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Continuous Delivery in the Cloud – Part 5: Configure your Continuous Delivery Pipeline

27.5.2012 | 6 minutes of reading time

This article builds upon the previous four articles and explains how to set up fully automated continuous delivery pipeline.


After we introduced the continuous integration server in Part 3 and learned how to provision development and production environments  in Part 4 , we are ready  to build a continuous delivery pipeline (CDP).

CDP aims to automate software build, deploy, test and release processes.  Every source code commit operation triggers a number of checks,  that give the development team an immediate feedback on the software quality. This part of the CDP functionality covers processes which are typically associated with a continuous integration process. Furthermore, the software is immediately and automatically deployed and tested in development and pre-production environments. Finally, the release of a selected software version is triggered by one mouse click which is safer and quicker compared to custom software releases, where the operations team needs to follow a word document to get the next release into production.

Continuous Delivery Pipeline structure

The structure of a CDP is derived from the project value stream from check-in to release.  Definition of a suitable value stream setup is therefore the most vital task for setting up a CDP structure. Usually one needs a couple of iterations to find an appropriate CDP structure which suits the given project. This process involves not only the development team, but other stackholders as well, such as system integrators, the operations team, and project managers.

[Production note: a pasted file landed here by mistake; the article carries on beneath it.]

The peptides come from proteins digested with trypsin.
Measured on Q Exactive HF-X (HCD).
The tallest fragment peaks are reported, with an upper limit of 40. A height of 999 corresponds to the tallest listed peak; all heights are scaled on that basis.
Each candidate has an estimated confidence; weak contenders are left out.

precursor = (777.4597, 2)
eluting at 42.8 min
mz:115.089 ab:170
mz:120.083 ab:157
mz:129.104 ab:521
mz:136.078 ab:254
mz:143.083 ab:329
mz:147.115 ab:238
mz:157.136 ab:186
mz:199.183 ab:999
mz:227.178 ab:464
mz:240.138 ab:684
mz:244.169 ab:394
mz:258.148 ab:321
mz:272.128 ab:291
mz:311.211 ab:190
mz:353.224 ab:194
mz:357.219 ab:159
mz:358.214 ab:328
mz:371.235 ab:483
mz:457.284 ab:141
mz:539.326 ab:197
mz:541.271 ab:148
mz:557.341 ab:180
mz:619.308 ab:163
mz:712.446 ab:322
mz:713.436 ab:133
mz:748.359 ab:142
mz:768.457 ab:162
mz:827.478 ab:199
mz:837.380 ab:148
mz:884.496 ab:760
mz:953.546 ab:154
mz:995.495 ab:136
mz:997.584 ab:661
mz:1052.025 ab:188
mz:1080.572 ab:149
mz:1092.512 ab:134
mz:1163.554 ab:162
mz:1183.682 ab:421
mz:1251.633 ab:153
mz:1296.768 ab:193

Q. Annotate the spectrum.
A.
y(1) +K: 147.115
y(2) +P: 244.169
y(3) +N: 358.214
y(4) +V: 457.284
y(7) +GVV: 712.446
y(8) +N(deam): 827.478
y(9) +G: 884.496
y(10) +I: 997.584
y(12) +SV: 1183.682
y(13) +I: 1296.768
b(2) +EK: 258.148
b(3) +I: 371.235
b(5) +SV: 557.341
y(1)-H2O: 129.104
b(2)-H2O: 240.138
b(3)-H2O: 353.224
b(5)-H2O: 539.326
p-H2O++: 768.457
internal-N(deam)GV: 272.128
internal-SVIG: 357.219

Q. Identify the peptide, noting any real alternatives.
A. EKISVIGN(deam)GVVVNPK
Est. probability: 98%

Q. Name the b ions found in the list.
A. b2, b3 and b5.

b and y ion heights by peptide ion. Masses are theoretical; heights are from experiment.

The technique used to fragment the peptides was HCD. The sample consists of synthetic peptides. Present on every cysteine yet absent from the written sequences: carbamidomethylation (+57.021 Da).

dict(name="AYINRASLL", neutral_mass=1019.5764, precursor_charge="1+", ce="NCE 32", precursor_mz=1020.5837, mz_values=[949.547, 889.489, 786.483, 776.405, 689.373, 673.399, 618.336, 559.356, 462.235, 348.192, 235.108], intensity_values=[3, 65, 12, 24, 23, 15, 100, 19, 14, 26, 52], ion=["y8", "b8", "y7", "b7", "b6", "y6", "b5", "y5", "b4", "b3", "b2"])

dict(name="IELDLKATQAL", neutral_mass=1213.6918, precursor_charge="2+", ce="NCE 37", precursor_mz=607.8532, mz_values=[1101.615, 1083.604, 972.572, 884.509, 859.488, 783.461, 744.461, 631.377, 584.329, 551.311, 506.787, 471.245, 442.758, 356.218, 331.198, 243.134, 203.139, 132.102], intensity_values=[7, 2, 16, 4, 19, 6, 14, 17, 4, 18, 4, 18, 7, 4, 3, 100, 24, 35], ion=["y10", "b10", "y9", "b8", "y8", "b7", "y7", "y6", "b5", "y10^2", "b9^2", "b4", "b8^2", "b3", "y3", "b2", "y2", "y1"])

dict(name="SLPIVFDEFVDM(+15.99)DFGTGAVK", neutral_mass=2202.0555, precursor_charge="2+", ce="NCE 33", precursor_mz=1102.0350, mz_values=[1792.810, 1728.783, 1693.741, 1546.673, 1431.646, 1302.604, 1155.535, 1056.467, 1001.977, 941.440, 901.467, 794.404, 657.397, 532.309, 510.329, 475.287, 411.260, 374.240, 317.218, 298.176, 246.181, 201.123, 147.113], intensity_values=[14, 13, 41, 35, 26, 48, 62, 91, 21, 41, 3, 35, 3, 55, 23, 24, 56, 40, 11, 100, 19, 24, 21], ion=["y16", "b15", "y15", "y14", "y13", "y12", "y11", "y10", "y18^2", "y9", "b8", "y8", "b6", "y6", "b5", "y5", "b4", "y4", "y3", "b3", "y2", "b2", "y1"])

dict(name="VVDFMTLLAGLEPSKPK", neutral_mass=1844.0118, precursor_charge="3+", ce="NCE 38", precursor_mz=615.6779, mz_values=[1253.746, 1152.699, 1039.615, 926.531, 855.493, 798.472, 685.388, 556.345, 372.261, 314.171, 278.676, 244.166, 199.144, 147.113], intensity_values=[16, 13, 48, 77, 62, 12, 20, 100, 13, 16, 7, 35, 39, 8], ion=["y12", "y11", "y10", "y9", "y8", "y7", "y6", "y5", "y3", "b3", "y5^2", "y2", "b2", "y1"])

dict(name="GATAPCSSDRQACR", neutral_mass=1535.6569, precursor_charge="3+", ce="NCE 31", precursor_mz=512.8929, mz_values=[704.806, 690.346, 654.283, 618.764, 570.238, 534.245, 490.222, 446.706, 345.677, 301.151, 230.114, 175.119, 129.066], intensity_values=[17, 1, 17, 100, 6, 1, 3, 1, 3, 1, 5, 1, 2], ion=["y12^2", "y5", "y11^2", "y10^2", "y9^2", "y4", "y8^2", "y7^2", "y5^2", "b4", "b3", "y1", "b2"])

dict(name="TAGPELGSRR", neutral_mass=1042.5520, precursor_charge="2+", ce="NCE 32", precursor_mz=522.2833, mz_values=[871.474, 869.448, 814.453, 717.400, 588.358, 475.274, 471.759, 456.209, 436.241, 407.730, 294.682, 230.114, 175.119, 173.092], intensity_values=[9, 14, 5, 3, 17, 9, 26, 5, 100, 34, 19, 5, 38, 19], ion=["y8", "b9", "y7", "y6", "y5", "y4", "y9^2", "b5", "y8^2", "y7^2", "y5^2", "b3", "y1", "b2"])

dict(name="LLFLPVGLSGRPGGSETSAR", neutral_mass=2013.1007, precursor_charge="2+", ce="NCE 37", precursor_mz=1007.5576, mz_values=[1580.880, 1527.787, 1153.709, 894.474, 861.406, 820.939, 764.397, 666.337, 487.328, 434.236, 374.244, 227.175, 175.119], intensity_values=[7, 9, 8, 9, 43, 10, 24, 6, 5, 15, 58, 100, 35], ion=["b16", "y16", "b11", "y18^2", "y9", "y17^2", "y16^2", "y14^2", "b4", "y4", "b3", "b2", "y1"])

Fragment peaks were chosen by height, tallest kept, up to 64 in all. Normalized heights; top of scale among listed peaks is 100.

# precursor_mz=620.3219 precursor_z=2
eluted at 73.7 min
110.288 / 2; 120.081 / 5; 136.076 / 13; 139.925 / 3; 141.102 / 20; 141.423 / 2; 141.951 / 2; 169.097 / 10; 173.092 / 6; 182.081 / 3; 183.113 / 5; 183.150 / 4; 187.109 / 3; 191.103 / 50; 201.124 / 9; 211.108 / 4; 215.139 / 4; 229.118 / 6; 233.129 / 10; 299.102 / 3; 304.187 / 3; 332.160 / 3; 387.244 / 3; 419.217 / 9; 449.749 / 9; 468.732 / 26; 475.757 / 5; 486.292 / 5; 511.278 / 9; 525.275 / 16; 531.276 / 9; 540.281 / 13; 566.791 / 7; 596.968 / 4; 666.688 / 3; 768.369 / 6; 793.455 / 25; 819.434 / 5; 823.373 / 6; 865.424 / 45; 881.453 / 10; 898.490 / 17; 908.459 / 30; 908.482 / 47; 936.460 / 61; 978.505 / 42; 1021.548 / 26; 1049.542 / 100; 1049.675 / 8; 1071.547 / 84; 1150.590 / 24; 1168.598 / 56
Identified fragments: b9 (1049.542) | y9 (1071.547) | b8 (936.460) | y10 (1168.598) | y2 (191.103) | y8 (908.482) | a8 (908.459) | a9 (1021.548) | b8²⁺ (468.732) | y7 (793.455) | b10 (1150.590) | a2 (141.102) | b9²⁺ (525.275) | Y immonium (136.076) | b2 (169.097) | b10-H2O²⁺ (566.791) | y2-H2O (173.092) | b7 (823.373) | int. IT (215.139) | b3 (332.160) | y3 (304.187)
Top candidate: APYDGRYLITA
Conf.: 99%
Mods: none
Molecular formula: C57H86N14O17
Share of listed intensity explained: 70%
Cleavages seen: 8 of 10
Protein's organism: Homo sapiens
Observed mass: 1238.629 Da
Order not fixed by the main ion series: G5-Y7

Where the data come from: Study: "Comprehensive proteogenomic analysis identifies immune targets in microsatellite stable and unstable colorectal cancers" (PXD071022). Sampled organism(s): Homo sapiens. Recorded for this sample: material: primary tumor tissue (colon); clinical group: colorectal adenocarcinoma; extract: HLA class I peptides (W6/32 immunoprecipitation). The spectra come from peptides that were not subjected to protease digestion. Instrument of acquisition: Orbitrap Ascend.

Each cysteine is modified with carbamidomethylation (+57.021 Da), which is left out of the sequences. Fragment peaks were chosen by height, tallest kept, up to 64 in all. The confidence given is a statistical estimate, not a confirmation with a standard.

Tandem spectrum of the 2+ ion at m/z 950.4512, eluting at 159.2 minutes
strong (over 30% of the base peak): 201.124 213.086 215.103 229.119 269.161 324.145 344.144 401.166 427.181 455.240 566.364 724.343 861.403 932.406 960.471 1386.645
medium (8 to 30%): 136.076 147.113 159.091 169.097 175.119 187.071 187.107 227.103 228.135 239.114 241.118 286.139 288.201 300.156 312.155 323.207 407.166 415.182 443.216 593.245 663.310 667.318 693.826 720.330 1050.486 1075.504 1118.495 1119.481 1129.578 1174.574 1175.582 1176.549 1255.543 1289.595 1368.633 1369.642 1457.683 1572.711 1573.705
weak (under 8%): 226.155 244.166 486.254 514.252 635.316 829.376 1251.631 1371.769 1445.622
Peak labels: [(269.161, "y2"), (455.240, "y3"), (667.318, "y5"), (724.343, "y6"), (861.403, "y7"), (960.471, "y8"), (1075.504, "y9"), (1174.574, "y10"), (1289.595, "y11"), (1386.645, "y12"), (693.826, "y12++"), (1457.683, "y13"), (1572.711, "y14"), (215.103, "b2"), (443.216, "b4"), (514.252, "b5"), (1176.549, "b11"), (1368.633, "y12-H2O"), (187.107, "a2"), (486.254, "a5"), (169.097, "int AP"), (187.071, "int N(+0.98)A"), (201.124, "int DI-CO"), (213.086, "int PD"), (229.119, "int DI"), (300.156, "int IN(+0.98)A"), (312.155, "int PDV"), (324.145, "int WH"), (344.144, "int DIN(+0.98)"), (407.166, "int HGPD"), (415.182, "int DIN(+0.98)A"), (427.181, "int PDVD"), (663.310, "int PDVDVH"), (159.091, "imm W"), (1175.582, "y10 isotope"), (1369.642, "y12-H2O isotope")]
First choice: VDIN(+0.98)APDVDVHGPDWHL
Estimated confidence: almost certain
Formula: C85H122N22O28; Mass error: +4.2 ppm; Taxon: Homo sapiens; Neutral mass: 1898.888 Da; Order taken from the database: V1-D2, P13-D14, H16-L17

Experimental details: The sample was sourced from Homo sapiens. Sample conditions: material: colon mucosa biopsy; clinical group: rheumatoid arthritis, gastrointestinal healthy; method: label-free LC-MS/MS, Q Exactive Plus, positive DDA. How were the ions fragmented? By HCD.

Most continuous integration (CI) tools support modeling of continuous delivery processes.  In Jenkins you can define a chain of consecutive jobs using the Build Pipeline Plugin as described in Part 3 of the this article series.

In this demo we identified seven consecutive stages in the CDP, executed in the following order:  Commit Stage, Acceptance Environment Provisioning Stage, Acceptance Test Stage, Performance Test Stage, User Acceptance Test (UAT) Provisioning Stage, Green Production Environment Provisioning Stage, and Blue Production Environment Provisioning Stage.

Jenkins automatically starts the successor job after successful completion of the predecessor stage including the UAT Provisioning Stage.  The deployment to the production environments is triggered manually.

I continue with a detailed description of each stage.

Commit Stage

The first stage evaluates the latest commit operation to the version control system. It includes the following jobs:

  1. Code compilation. If this job fails, a notification containing the compilation error is sent to the development team.
  2. Execution of commit tests, which are the part of existing unit tests, designed to check basic application functionality on a low API level.
  3. Versioning of the artifacts. After successful compilation and unit testting, the software version is counted up. The source code is tagged in the version control system and deployed into Artifactory, which is used for managing versioned and tested software binaries.
  4. Static source code quality check using Sonar.  In this step, test coverage, cyclomatic complexity, amount of duplicated code, and the number of coding rule violations are verified (plugins used are findbugs, checkstyle, pmd)

An important requirement for the commit stage is to keep its execution time less than 10 min. This stage results in creation of a deployable release candidate with a version number.

Provisioning Acceptance Test Stage